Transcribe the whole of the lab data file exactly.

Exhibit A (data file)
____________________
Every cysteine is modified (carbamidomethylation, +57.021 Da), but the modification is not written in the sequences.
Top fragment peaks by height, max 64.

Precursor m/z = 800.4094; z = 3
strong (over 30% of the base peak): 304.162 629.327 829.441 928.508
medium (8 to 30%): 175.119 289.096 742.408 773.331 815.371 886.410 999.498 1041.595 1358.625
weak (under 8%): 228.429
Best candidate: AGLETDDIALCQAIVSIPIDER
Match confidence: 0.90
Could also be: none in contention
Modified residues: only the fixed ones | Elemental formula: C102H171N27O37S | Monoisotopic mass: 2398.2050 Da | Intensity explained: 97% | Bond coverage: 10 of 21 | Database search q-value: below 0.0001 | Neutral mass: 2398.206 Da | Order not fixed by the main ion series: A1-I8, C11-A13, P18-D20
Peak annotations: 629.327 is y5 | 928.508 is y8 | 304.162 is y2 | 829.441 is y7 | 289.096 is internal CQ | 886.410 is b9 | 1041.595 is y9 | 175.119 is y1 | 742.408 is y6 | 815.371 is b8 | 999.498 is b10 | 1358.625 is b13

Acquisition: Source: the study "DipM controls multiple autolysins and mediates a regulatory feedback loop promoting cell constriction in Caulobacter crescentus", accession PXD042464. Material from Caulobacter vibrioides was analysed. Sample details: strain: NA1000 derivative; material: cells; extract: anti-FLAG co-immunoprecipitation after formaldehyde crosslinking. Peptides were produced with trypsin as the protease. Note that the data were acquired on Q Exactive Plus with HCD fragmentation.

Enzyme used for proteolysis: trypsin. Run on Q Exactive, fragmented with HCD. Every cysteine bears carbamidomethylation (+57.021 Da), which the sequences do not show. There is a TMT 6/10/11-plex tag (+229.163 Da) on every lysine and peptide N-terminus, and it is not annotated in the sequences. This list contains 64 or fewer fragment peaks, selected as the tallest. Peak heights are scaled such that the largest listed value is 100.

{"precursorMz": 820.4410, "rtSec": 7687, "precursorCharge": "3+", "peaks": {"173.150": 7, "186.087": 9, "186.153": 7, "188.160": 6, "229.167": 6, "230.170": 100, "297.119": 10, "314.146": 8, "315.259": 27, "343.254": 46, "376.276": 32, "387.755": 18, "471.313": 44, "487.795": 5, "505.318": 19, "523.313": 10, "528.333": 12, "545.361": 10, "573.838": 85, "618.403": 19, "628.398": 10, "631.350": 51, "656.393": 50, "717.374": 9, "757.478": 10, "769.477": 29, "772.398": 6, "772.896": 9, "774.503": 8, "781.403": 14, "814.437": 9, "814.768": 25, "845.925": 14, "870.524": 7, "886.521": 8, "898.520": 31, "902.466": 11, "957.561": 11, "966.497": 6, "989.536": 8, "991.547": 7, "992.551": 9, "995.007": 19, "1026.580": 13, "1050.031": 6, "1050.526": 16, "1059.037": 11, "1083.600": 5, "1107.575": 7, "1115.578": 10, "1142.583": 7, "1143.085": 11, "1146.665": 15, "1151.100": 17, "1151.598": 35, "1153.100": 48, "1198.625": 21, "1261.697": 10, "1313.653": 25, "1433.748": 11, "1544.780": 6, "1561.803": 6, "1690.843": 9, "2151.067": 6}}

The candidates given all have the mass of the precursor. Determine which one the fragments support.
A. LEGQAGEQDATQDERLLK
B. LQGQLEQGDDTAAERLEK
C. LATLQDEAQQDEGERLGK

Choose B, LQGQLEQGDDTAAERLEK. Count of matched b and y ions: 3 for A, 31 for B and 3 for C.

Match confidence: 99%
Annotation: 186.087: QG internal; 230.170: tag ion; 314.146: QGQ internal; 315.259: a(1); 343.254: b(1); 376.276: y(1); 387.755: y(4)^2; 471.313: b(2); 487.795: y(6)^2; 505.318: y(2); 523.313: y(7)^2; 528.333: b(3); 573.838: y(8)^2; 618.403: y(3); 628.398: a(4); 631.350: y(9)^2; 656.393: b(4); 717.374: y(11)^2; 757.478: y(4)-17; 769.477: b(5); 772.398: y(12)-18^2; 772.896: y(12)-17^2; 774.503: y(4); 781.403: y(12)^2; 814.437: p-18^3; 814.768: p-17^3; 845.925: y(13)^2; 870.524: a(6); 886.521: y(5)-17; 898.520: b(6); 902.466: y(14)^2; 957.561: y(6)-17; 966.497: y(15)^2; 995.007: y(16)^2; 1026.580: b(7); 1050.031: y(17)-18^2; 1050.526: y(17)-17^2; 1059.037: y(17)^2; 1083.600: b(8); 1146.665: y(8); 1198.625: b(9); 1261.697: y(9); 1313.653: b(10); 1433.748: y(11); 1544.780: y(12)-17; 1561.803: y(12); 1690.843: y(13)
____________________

Every cysteine is modified (carbamidomethylation, +57.021 Da), but the modification is not written in the sequences.
Top fragment peaks by height, max 64.

Precursor m/z = 800.4094; z = 3
strong (over 30% of the base peak): 304.162 629.327 829.441 928.508
medium (8 to 30%): 175.119 289.096 742.408 773.331 815.371 886.410 999.498 1041.595 1358.625
weak (under 8%): 228.429
Best candidate: AGLETDDIALCQAIVSIPIDER
Match confidence: 0.90
Could also be: none in contention
Modified residues: only the fixed ones | Elemental formula: C102H171N27O37S | Monoisotopic mass: 2398.2050 Da | Intensity explained: 97% | Bond coverage: 10 of 21 | Database search q-value: below 0.0001 | Neutral mass: 2398.206 Da | Order not fixed by the main ion series: A1-I8, C11-A13, P18-D20
Peak annotations: 629.327 is y5 | 928.508 is y8 | 304.162 is y2 | 829.441 is y7 | 289.096 is internal CQ | 886.410 is b9 | 1041.595 is y9 | 175.119 is y1 | 742.408 is y6 | 815.371 is b8 | 999.498 is b10 | 1358.625 is b13

Acquisition: Source: the study "DipM controls multiple autolysins and mediates a regulatory feedback loop promoting cell constriction in Caulobacter crescentus", accession PXD042464. Material from Caulobacter vibrioides was analysed. Sample details: strain: NA1000 derivative; material: cells; extract: anti-FLAG co-immunoprecipitation after formaldehyde crosslinking. Peptides were produced with trypsin as the protease. Note that the data were acquired on Q Exactive Plus with HCD fragmentation.

Enzyme used for proteolysis: trypsin. Run on Q Exactive, fragmented with HCD. Every cysteine bears carbamidomethylation (+57.021 Da), which the sequences do not show. There is a TMT 6/10/11-plex tag (+229.163 Da) on every lysine and peptide N-terminus, and it is not annotated in the sequences. This list contains 64 or fewer fragment peaks, selected as the tallest. Peak heights are scaled such that the largest listed value is 100.

{"precursorMz": 820.4410, "rtSec": 7687, "precursorCharge": "3+", "peaks": {"173.150": 7, "186.087": 9, "186.153": 7, "188.160": 6, "229.167": 6, "230.170": 100, "297.119": 10, "314.146": 8, "315.259": 27, "343.254": 46, "376.276": 32, "387.755": 18, "471.313": 44, "487.795": 5, "505.318": 19, "523.313": 10, "528.333": 12, "545.361": 10, "573.838": 85, "618.403": 19, "628.398": 10, "631.350": 51, "656.393": 50, "717.374": 9, "757.478": 10, "769.477": 29, "772.398": 6, "772.896": 9, "774.503": 8, "781.403": 14, "814.437": 9, "814.768": 25, "845.925": 14, "870.524": 7, "886.521": 8, "898.520": 31, "902.466": 11, "957.561": 11, "966.497": 6, "989.536": 8, "991.547": 7, "992.551": 9, "995.007": 19, "1026.580": 13, "1050.031": 6, "1050.526": 16, "1059.037": 11, "1083.600": 5, "1107.575": 7, "1115.578": 10, "1142.583": 7, "1143.085": 11, "1146.665": 15, "1151.100": 17, "1151.598": 35, "1153.100": 48, "1198.625": 21, "1261.697": 10, "1313.653": 25, "1433.748": 11, "1544.780": 6, "1561.803": 6, "1690.843": 9, "2151.067": 6}}

The candidates given all have the mass of the precursor. Determine which one the fragments support.
A. LEGQAGEQDATQDERLLK
B. LQGQLEQGDDTAAERLEK
C. LATLQDEAQQDEGERLGK

Choose B, LQGQLEQGDDTAAERLEK. Count of matched b and y ions: 3 for A, 31 for B and 3 for C.

Match confidence: 99%
Annotation: 186.087: QG internal; 230.170: tag ion; 314.146: QGQ internal; 315.259: a(1); 343.254: b(1); 376.276: y(1); 387.755: y(4)^2; 471.313: b(2); 487.795: y(6)^2; 505.318: y(2); 523.313: y(7)^2; 528.333: b(3); 573.838: y(8)^2; 618.403: y(3); 628.398: a(4); 631.350: y(9)^2; 656.393: b(4); 717.374: y(11)^2; 757.478: y(4)-17; 769.477: b(5); 772.398: y(12)-18^2; 772.896: y(12)-17^2; 774.503: y(4); 781.403: y(12)^2; 814.437: p-18^3; 814.768: p-17^3; 845.925: y(13)^2; 870.524: a(6); 886.521: y(5)-17; 898.520: b(6); 902.466: y(14)^2; 957.561: y(6)-17; 966.497: y(15)^2; 995.007: y(16)^2; 1026.580: b(7); 1050.031: y(17)-18^2; 1050.526: y(17)-17^2; 1059.037: y(17)^2; 1083.600: b(8); 1146.665: y(8); 1198.625: b(9); 1261.697: y(9); 1313.653: b(10); 1433.748: y(11); 1544.780: y(12)-17; 1561.803: y(12); 1690.843: y(13)